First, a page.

The rogue-like genre is a packed field these days, but it takes a lot to get the balance right of what makes them enjoyable. Many developers end up with a game that fails to give players the right opportunities to observe, learn, and improve from their mistakes, and instead of challenging, their offerings become frustrating and discouraging. However, indie developer Motion Twin seem to have hit on the right formula, marrying the rhythmic, ‘dancing with the bosses’ style of combat from the Souls games with a Metroidvania style side-scrolling format and roguelike rules to create Dead Cells. Combine that with vibrant, colorful visuals and a kickin’ soundtrack heavy on orchestral and acoustic alike, and you’ve got a fast-paced, arcadey experience that’s great for quick 20 minute sprints, but that will absolutely devour entire days of your life if you’re not careful.
In it, you play the anonymous Prisoner, adventuring your way through dungeons, ramparts, sepulchers and castles to try and escape an island where a mysterious disease called the Malaise runs rampant. Those ruling the island have imprisoned the majority of the island’s mutated inhabitants (whom you’ll have the pleasure of meeting/slaying), retreating within their stronghold to try and escape their grasp.
The gameplay in Dead Cells is classic “easy to learn, difficult to master” fare. To fill your two weapon slots, you’re given a choice of a rudimentary melee weapon, shield, or ranged weapon. Likewise, you’re also given two “Skills” slots, where you can equip anything from deployable turrets, to grenades that freeze, burn, entrap enemies, and power-ups that give you temporary buffs.
The effectiveness of these are governed by the game’s three stats: Brutality, Survival, and Tactics. Brutality is where you’ll find the majority of your lighter melee weapons and explosives. Survival makes you harder to kill and also governs some of the heavier weapons like broadswords, greatshields, and crossbows, and Tactics covers Spells, turrets, and weapons that are tricky to use but circumstantially very powerful. The majority of these tools you’ll find as blueprints throughout Dead Cells’ randomly generated dungeons, using scavenged gold and ‘Cells’ dropped from enemies to unlock them once you’ve reached the end of the level. However, the entire exercise is risk-reward: should you die before reaching the end of a stage, your Cells, blueprints, and upgrades are lost and you begin right back from stage one.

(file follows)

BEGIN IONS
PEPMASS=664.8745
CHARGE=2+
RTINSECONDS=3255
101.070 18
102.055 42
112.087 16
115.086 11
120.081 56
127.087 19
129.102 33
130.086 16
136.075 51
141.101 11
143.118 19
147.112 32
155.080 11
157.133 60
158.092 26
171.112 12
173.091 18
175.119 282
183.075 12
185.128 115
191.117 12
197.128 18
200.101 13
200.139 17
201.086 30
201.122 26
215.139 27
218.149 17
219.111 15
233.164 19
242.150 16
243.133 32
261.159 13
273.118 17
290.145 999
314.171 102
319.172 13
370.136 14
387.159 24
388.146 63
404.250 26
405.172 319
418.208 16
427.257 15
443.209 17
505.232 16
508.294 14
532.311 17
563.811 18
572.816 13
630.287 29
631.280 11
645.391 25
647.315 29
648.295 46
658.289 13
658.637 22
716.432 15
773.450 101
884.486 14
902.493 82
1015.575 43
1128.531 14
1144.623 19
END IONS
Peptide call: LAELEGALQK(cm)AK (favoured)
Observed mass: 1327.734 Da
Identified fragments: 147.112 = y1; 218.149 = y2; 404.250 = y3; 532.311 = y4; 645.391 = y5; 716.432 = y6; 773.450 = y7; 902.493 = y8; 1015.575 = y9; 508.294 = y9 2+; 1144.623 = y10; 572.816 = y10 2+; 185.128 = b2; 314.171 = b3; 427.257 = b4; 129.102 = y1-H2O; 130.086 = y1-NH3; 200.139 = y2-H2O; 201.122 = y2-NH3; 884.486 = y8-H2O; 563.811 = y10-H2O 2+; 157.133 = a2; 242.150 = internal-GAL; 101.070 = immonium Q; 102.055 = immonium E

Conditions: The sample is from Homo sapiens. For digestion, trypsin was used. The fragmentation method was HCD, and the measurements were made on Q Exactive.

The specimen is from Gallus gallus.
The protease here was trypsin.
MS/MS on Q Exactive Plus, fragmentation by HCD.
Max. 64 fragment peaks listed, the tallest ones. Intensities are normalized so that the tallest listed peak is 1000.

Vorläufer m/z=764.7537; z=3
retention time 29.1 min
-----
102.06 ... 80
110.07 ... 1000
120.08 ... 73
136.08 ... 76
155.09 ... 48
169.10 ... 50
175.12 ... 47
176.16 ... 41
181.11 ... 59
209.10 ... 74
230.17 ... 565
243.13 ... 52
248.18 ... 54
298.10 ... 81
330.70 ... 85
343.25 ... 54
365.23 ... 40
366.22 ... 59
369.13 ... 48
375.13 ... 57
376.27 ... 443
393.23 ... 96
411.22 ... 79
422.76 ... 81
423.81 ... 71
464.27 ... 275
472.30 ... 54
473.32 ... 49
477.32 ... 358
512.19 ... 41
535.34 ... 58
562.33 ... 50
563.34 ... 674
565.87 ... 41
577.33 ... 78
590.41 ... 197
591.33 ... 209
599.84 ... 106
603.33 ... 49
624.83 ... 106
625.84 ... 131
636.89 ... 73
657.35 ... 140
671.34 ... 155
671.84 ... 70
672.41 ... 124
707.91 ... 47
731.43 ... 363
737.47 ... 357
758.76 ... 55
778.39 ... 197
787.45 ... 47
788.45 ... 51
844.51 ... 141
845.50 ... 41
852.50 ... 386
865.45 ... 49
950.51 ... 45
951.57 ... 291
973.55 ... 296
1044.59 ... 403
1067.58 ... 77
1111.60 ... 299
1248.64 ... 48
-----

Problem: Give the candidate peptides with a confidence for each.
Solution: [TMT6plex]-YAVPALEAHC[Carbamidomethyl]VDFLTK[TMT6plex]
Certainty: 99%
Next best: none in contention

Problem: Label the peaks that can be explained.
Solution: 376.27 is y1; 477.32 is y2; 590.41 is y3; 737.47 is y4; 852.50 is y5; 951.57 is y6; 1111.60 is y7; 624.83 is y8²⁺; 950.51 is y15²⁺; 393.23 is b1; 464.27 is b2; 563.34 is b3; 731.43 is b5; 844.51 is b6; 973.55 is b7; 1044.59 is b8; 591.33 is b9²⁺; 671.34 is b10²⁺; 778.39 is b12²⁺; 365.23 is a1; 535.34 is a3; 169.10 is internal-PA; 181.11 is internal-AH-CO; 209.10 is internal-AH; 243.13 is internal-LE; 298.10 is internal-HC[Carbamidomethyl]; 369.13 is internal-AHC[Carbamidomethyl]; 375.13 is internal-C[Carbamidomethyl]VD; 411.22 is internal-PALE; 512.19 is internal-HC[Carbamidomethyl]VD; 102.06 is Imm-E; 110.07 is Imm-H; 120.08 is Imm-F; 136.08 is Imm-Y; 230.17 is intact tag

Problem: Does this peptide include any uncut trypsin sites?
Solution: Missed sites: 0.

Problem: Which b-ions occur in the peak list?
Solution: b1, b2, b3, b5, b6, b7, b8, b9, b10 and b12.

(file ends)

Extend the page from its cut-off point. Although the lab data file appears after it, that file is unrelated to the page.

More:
Once unlocked, your various weapons, spells, and gear are added to an expanded pool of items that are distributed randomly throughout each dungeon. It’s this element of uncertainty that brings about the major running theme in Dead Cells’ gameplay: making the best out of what you’re given. You might have a preference for a Brutality build, but if all you keep finding in chests are Survival or Tactics gear, you’d best get learning how to adapt. Being pressed into exploring different combinations of powers by the weight of your circumstances was a major source of enjoyment for me, the other main one being the combat.
The speed and fluidity of it harkens back to Castlevania: Symphony of the Night, but the animation and sound design team has done a fantastic job making it feel so much more viscerally impactful. The weight of the warhammer and giant broadsword really come through, as does the juicy exploding sound your enemies make when you’re using the Lightning Bolt spell to channel your inner Palpatine. Learning to dodge roll and time your parries with precision can be tricky, but the satisfaction you get once you get the hang of things and are carving through enemies like the entropic winds of death is absolutely worth it. The endless combinations of gear, random dungeons and loot, and tracking down all the game’s 50+ weapon blueprints makes it endlessly replayable. I’ve already racked up over 50 hours of play and haven’t even explored Dead Cells’ optional, post-game hard modes.
The art direction in the game is also joy to look at. Far from the drab and depressive gray palette of its influences, Dead Cells is vibrant and colourful, and the various biomes you’ll explore each have their own unique aesthetic. The same can be said for the enemies: numerous times I thought I had the game down pat, got cocky while entering a new area, and got turned into mulch. There are dozens of different creatures in the game, all of whom have a diet that consists primarily of your face, and all of whom overflow with personality through their designs and gestures. It’s these, along with the hundreds of little details like the hellish red glow and falling ashes in the Ossuary that truly breathe life into Dead Cells world.
Finally, it would be a crime to end any review of Dead Cells without mentioning the fantastic score that accompanies it. It keeps on brand with the ‘technicolor Dark Souls’ vibe the game has, mixing the typical kinds of haunting orchestral soundtracks you’ll get on other dark fantasy games with some fucking kick-ASS flamenco guitar. It creates this vibe that is equal parts ominous and adventurous, and the ingenuity of this combination is worthy of note. Check out one of my personal favorite tracks below and you’ll hear what I mean:
Dead Cells is still in Early Access, and is slated for an August 2018 release. Early Access games can be a gamble, but Motion Twin has put out a robust offering to fans that continues to add more layers as development progresses. If you’re into challenging hack-and-slash gameplay, this fast-paced technicolor nightmare is one you’ll come back to again and again and is well-worth picking up.